Figure 9. Exposure map of Medina Gounass determined by the household size.

Figure 10. Suspectibility map of Medina Gounass.

Figure 11. Lack of resilience map of Medina Gounass.

capacity to anticipate, cope and recover from the adverse effects of recurrent flood events. Medina Gounass inhabitants are not resilient.

The survey and the focus group interviews showed that people use bags of sand and power-driven pumps to fight against floods. These measures are not sustainable because they did not offer perspective for the future. These power-driven pumps are provided by the government which spends money for fuelling and monitoring flood events instead of putting in place sustainable adaptation measures. Additionally, an old person notes during our interview in managing flooding events, those who have means put a great quantity of sand near their houses, generating conflicts in the neighbourhood.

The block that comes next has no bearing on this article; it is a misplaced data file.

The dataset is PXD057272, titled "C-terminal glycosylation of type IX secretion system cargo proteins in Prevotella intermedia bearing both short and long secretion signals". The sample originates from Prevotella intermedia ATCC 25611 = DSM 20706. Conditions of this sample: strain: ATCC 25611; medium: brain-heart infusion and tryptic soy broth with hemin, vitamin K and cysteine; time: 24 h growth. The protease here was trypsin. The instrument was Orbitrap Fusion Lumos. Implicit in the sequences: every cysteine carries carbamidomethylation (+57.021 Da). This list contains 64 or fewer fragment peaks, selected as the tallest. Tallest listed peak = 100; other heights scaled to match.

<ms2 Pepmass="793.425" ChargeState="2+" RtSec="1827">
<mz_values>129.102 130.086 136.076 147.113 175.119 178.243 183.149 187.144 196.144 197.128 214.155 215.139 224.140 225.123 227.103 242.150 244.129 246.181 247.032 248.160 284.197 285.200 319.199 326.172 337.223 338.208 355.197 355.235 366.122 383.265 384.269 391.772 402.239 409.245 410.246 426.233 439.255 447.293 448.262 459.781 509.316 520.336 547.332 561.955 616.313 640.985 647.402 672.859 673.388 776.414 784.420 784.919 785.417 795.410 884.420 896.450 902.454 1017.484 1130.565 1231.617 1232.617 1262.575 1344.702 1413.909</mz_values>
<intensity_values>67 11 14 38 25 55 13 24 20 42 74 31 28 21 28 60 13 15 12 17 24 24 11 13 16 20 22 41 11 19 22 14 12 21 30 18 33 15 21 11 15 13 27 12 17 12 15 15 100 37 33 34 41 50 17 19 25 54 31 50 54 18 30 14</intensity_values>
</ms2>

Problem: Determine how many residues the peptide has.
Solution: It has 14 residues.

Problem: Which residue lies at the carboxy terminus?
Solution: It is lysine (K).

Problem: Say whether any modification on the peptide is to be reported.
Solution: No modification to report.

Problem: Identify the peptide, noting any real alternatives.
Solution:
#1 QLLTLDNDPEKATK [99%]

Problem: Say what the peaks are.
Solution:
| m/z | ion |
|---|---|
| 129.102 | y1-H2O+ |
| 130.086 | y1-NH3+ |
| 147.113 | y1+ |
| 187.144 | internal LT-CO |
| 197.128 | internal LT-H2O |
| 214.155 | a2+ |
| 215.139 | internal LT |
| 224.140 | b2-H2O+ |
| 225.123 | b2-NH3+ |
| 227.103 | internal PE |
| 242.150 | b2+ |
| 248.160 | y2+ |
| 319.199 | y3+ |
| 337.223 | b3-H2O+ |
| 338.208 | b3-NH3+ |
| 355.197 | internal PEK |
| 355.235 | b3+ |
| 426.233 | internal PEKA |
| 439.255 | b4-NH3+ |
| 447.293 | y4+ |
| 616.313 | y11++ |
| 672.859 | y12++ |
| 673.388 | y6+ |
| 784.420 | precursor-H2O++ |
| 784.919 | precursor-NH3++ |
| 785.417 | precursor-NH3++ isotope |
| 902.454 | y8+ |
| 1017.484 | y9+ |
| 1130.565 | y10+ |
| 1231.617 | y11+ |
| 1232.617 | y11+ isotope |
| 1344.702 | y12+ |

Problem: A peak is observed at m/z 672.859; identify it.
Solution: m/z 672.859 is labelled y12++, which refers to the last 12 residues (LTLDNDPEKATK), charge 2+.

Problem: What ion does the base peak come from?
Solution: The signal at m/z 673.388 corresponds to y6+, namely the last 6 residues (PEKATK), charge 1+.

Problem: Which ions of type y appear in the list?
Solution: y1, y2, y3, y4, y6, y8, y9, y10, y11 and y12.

These actions block the water ways and water enter in the houses of those who do not have means to do so. Sometimes, conflicts are so violent that the police have to intervene. As a result, flood generates conflicts between friends and relatives. In such situations, individualism prevails over the community.

However, the description of the results obtained through the spatial analysis for all single and composite indicators are aggregated for the calculation of the final map of vulnerability.